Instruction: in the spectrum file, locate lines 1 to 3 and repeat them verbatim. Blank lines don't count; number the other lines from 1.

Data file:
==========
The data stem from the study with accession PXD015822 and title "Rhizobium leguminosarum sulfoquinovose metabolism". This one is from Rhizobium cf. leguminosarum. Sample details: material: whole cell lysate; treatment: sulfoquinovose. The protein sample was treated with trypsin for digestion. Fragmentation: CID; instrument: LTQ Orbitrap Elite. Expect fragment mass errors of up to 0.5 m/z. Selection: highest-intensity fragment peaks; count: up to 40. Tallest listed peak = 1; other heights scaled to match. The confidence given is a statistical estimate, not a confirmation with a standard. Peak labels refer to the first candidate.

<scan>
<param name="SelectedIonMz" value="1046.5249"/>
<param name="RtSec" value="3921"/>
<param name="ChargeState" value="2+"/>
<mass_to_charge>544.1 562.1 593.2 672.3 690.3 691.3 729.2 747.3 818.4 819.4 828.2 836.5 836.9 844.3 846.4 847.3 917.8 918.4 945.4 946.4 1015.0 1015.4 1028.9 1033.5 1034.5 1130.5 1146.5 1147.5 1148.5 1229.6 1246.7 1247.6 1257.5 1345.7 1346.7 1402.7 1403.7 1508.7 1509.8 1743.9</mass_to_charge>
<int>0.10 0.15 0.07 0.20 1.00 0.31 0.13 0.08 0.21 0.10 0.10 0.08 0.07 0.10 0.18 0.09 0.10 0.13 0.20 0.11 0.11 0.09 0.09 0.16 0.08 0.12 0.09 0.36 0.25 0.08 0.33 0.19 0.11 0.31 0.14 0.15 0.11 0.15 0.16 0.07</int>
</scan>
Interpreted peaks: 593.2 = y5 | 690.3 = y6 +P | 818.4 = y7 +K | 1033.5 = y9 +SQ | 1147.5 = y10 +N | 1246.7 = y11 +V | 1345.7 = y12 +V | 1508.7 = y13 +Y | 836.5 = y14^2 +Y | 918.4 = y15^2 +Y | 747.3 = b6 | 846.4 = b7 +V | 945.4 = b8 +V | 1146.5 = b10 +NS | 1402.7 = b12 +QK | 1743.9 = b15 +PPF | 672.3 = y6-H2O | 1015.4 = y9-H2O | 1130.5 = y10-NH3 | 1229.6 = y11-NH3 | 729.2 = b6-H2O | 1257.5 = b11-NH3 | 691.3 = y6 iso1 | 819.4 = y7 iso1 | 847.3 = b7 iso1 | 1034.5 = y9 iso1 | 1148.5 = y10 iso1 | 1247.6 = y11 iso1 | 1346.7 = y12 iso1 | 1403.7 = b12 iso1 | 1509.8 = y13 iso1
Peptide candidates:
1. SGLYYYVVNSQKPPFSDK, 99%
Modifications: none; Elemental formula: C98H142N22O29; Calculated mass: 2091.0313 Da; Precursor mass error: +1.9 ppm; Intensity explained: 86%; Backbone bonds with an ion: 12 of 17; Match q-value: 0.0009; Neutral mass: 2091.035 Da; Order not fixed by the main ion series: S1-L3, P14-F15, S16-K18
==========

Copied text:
The data stem from the study with accession PXD015822 and title "Rhizobium leguminosarum sulfoquinovose metabolism". This one is from Rhizobium cf. leguminosarum. Sample details: material: whole cell lysate; treatment: sulfoquinovose. The protein sample was treated with trypsin for digestion. Fragmentation: CID; instrument: LTQ Orbitrap Elite. Expect fragment mass errors of up to 0.5 m/z. Selection: highest-intensity fragment peaks; count: up to 40. Tallest listed peak = 1; other heights scaled to match. The confidence given is a statistical estimate, not a confirmation with a standard. Peak labels refer to the first candidate.

<scan>
<param name="SelectedIonMz" value="1046.5249"/>